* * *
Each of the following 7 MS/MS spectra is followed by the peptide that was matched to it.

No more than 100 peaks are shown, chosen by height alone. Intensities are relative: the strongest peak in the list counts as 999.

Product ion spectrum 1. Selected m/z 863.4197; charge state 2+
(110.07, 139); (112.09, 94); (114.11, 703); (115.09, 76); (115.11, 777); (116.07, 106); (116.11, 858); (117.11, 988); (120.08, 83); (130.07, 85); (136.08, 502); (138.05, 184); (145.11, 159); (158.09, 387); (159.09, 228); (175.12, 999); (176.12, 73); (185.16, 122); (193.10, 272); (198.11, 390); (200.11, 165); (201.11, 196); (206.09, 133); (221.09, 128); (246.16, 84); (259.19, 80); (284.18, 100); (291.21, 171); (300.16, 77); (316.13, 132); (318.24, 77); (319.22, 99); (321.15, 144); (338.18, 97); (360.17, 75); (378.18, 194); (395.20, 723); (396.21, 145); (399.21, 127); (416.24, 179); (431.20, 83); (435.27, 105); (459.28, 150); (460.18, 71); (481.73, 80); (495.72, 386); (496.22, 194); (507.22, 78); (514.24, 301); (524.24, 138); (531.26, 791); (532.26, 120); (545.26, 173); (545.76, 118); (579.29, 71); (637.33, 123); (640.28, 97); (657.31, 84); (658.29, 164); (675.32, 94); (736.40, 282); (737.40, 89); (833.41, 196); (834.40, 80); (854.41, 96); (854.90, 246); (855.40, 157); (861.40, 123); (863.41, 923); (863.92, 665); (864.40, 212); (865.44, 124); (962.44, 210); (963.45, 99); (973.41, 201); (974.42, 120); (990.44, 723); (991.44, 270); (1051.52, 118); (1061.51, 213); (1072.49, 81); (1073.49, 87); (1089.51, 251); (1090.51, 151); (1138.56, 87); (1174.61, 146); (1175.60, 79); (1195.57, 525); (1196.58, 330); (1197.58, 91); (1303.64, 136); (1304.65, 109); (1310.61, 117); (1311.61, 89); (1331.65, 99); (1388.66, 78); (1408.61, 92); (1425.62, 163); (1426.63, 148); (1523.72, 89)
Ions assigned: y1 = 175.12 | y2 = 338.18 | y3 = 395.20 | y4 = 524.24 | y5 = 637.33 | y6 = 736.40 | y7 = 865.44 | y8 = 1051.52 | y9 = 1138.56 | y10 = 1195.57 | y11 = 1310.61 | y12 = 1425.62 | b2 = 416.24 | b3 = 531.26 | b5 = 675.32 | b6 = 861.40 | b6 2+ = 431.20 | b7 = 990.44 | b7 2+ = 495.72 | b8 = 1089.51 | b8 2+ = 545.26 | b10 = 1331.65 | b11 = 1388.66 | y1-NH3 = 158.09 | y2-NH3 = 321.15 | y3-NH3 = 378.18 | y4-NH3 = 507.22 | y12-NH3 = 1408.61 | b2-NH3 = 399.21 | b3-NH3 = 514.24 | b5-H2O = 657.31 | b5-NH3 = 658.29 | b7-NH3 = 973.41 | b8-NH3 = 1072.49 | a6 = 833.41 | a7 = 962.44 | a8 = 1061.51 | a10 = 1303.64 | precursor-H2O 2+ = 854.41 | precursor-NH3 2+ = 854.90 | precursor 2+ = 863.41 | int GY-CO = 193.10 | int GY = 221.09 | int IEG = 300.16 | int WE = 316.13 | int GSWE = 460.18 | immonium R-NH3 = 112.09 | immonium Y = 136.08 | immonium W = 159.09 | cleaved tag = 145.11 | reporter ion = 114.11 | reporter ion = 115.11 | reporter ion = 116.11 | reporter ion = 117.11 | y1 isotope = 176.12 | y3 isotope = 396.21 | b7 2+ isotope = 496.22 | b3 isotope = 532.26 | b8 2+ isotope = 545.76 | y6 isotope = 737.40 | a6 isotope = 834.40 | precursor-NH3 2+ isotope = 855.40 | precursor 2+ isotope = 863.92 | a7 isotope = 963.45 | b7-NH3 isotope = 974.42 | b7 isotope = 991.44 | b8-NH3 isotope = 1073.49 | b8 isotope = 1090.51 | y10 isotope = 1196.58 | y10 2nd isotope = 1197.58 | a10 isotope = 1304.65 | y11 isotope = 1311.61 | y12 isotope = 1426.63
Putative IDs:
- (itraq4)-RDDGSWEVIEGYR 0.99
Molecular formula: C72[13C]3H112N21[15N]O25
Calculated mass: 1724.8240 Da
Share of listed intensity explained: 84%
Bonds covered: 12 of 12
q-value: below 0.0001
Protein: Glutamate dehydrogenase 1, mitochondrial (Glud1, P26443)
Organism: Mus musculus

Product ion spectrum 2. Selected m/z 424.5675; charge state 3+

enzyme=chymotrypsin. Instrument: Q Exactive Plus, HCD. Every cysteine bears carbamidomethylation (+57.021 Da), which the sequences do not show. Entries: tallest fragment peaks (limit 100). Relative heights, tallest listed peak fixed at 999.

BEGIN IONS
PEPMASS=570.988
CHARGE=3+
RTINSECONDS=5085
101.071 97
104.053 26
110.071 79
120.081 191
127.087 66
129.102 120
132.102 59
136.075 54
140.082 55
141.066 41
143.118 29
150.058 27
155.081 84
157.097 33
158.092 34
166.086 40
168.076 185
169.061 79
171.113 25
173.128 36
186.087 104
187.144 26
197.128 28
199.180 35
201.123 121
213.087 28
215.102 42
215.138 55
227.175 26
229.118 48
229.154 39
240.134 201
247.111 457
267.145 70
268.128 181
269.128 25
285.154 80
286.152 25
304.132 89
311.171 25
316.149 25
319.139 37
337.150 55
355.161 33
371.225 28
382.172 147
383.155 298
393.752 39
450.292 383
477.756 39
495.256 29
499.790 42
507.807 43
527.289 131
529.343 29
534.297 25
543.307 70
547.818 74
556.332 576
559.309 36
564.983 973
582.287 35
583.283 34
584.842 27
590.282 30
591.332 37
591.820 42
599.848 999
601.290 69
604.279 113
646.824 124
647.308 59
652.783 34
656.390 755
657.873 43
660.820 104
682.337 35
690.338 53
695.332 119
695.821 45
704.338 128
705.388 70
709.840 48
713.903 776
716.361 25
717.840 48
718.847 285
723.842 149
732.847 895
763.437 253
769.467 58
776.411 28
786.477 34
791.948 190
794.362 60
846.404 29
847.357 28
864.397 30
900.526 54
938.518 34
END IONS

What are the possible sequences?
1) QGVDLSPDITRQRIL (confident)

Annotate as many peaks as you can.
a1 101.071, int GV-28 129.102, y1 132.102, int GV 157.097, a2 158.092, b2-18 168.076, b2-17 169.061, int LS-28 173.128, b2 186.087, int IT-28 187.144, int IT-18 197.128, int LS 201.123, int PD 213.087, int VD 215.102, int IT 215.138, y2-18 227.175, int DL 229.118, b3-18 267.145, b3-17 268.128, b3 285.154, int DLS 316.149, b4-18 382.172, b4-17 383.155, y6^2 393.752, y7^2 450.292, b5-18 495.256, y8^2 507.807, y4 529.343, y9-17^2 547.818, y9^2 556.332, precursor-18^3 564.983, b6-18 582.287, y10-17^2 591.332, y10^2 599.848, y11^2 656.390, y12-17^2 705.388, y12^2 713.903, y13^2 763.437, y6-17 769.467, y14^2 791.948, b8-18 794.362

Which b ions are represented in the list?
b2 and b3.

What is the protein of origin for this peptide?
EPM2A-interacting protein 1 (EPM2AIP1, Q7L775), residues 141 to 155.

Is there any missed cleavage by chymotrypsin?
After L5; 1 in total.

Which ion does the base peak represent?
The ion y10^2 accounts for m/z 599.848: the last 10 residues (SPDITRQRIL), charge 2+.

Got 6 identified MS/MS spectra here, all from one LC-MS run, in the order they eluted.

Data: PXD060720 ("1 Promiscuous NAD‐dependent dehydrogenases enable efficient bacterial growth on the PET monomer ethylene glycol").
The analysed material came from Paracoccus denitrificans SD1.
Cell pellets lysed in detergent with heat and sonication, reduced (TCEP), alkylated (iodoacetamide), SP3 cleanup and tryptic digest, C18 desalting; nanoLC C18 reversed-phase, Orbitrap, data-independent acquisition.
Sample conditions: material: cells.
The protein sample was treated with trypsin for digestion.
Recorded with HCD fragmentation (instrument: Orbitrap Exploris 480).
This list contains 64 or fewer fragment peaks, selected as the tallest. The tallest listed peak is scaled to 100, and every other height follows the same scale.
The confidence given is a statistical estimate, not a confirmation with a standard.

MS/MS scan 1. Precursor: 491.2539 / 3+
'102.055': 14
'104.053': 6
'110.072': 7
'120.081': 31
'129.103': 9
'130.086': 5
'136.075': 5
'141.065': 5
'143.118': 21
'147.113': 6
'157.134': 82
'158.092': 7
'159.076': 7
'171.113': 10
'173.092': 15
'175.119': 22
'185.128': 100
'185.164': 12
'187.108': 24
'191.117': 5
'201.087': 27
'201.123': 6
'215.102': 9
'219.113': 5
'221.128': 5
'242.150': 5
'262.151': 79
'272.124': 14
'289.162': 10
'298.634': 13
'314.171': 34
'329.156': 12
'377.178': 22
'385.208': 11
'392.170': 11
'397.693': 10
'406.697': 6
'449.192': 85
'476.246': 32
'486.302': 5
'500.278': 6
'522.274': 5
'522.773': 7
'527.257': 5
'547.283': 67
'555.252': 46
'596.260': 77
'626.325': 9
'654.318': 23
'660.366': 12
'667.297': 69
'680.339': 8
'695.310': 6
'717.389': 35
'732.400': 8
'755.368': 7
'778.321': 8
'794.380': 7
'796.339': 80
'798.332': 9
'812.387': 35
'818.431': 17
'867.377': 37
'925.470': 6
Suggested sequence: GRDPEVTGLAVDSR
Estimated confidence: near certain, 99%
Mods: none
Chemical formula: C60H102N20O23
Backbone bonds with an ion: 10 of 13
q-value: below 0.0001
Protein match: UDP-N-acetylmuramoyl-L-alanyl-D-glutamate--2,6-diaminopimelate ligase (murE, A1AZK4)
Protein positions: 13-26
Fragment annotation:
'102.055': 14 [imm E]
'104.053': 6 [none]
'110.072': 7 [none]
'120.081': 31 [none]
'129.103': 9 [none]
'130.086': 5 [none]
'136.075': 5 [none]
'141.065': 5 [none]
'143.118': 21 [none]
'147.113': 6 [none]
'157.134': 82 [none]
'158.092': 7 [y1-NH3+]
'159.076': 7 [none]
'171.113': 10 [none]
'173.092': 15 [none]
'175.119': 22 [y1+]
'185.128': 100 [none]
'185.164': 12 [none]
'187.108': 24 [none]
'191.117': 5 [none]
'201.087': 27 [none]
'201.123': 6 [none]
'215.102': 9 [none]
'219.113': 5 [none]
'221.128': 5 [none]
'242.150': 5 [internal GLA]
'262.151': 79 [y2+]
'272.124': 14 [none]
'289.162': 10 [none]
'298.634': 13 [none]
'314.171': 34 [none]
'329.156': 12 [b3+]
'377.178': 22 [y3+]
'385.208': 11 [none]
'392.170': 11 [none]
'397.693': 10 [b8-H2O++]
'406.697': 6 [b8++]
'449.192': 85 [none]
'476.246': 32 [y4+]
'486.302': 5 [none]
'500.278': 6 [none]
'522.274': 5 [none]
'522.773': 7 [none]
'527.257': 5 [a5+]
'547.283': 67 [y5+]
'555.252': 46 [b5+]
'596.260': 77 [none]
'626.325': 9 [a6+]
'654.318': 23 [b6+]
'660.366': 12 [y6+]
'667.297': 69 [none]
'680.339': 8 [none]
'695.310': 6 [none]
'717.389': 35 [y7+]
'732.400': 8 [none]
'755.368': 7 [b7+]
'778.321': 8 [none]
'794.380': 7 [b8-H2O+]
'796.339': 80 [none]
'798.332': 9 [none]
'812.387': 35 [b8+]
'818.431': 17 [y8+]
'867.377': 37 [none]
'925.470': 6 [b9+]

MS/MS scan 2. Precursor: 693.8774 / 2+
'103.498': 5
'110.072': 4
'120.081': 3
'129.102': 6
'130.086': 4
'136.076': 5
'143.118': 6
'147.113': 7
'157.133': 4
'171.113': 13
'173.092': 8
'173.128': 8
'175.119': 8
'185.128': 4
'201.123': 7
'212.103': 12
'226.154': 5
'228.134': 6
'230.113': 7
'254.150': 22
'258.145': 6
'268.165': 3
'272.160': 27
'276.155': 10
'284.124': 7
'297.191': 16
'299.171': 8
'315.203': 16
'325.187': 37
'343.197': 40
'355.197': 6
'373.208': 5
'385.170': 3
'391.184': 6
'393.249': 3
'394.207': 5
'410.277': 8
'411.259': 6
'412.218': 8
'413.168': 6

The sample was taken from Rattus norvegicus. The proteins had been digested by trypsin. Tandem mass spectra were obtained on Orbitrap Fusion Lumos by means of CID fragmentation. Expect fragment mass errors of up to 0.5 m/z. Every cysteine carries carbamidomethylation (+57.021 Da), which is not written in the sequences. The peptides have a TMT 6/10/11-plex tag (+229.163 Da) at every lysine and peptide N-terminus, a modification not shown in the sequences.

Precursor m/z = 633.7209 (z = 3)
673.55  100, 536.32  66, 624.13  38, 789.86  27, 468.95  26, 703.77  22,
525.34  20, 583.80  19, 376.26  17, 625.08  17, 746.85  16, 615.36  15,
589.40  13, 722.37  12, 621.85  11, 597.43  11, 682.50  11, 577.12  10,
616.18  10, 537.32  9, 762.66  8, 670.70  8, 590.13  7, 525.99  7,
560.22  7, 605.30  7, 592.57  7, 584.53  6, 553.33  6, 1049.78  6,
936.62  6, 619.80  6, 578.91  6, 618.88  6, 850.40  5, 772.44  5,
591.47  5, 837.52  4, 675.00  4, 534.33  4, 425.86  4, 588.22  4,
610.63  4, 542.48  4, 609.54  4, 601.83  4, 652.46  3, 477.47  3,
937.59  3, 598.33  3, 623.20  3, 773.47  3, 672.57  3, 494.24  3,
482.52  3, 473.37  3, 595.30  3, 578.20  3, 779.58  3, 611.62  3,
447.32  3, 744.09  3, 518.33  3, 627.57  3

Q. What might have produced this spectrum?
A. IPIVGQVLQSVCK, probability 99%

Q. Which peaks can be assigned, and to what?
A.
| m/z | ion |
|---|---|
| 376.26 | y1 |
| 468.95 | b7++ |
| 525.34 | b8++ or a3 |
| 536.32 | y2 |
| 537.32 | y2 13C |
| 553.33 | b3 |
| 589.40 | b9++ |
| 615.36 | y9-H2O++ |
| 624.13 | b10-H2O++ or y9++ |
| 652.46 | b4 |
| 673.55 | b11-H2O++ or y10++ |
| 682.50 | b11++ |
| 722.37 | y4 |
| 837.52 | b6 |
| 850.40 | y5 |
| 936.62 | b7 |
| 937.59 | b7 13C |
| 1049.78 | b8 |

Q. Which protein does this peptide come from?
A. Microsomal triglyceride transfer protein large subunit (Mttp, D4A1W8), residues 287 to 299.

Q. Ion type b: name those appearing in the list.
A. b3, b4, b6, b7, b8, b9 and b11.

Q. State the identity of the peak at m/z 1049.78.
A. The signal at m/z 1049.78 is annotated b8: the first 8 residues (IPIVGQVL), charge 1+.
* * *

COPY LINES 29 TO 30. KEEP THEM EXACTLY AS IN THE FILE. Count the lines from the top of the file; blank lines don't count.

140.082 55
141.066 41